13 comments:

Nancy said...

Darlene,

I think I enjoyed reading your post today and now would like to comment, but, I forget what I wanted to say.

Is this a case for Dr. Bill or Dr.Phil?

One Woman's Journey said...

Darlene, thank you. I am trying to share in my journal what is happening to me. Sharing that I am still active, healthy and reasonably "sane". I really could not tell much differance in energy level until a little over 2 years ago at 70 I started planning a move to the city and built my current home. Now in the process of building another home I tire more easily and want so to be back in my hometown. How long I can be there I do not know - but hopefully I am on the way.

Looking to the Stars said...

Darlene, thanks for sharing. i have always loved the elderly and feel more comfortable with them then most people my age (52). i think i've always felt that way because my parents were so much older when i was born. I too do not feel my age but i am slowing down, my body is telling me that i am getting older and i am adjusting. I really enjoy all your posts, they keep me updated and knowledgeable :)

Darlene said...

*Nancy - I think it's a Dr. Phil subject. ;-)

*One Woman's Journey - You seem to have twice as much energy at 72 than I had at 22. Keep going, girl.

*Looking at the Stars - I am an old clock ticking away slowly and each year I get slower. That seems to be the way it works.

Xtreme English said...

i don't think i understand the aging process. or else i am in total denial. yes, it is quite different from my youth, but it's also more satisfying.

when i was young, i lived in terror that people would know my innermost thoughts. now i blog about 'em all the time. maybe not ALL my secrets, but you know....blah blah blah...and furthermore...blah blah blah....

when i was young, i had no money. now i don't have quite as much as would allow me to live in luxury, but how much luxury can you handle? i've got so much i can't get rid of it fast enough.

i don't have to drive any more. i can get on the bus for half price and ride all over. and they pay me to stay home and not go to work any more!

i have aches and pains, but my doctor has reassured me that i can take
tylenol extra-strength and not worry about it.

i wish i had a garden, and i wish i had been able to figure out just wot the helen brown it would take to find a nice partner to live with and not wish we didn't.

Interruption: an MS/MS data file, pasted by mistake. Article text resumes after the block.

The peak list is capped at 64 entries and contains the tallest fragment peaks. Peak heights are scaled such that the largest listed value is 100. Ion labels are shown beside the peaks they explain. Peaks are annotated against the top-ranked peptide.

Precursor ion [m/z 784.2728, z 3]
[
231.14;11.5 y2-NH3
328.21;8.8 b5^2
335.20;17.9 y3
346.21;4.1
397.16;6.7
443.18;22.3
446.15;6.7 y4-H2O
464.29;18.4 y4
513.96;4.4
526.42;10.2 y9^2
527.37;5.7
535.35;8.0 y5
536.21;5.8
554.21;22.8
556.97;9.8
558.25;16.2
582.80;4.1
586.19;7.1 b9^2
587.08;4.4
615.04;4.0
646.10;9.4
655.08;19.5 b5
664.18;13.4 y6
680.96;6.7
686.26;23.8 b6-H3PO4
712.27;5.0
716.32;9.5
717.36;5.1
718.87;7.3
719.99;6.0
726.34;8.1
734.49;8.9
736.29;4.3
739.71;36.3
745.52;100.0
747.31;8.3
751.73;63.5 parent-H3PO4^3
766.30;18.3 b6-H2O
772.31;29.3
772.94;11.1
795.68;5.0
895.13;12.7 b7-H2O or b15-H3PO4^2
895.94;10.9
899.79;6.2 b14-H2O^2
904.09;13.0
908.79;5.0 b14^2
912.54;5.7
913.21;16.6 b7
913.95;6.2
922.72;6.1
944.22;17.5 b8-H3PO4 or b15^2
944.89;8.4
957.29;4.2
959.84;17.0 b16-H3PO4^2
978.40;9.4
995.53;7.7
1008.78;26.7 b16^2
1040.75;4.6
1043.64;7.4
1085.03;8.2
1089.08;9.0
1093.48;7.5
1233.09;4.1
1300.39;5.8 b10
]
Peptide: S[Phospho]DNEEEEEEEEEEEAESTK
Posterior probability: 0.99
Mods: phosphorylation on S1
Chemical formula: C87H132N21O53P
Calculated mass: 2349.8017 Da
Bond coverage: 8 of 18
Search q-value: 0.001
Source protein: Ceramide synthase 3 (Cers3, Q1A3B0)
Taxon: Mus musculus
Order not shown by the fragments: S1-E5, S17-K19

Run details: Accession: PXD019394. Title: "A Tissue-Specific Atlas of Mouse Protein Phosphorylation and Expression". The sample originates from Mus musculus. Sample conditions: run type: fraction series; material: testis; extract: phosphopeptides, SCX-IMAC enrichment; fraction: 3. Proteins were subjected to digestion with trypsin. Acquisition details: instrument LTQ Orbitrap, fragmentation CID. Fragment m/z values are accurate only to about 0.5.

but i live right smack dab in the middle of a big, vibrant city. when i was young, i'd look out the windows at an empty field. when the wind was from the northwest (most of the time), the tumbleweeds would roll toward the house. and when the wind shifted, they'd come rolling back the other way.

When I was young, we never went anywhere cuz of WW2. now i celebrated my 70th birthday in Paris.

when i was young, i believed in god. now i know that the operative part is that if there is a god, she believes in me.

Darlene said...

*Xtreme English - Life is different, that's for sure.

Ronni Bennett said...

Beautiful post, Darlene. I love the honesty and especially the compensations that come when certain parts begin to fail. Well done.

Lydia said...

What a phenomenal piece of writing, Darlene! You write about aging with such honesty, telling it like it is without complaints or sentimentality. I don't think that anyone who produces a tape for Dr. Bill will exceed what you've written here.
Incidentally, I thank you for this post because I've rather neglected finding out what all this Dr. Bill news has been about. I'll watch his interview, etc.

Celia said...

Darlene, you write so well, I found myself nodding my head at comment after comment. You are so right, the two of the things I value are my driver's license and my thinker. You're a testimony to the energetic brains that continue to be thoughtfully engaged in life throughout their lives. Thanks.

Darlene said...

*Lydia - Thank you so much for your comment. It made my day.

*Celia - How nice of you to visit and make such a kind comment. Thank you.

LadyLuz said...

Thank you Darlene for telling us so honestly how aging is for you.

Darlene said...

* Lady Luz - You are so welcome.

Marylou said...

Wow, and yeh you...this topic is too important to be frivolous about..yes, we all need to keep a sense of humour and humility and gratitude. But the journey to the centre of longevity is a brave and arduous one. We need to encourage and cheer each other on, rewarding the markers, acknowledging the grandeur of the moment...Yes I am!!!...still standing, still tall, still capable of loving, laughing, and giving appreciation to others...Darlene, you are magnificent in your energies and curiosity and your acknowledgement of the need for adjustments along the way...but, ambling or trotting, along the way we go and still a long way to go...Marylou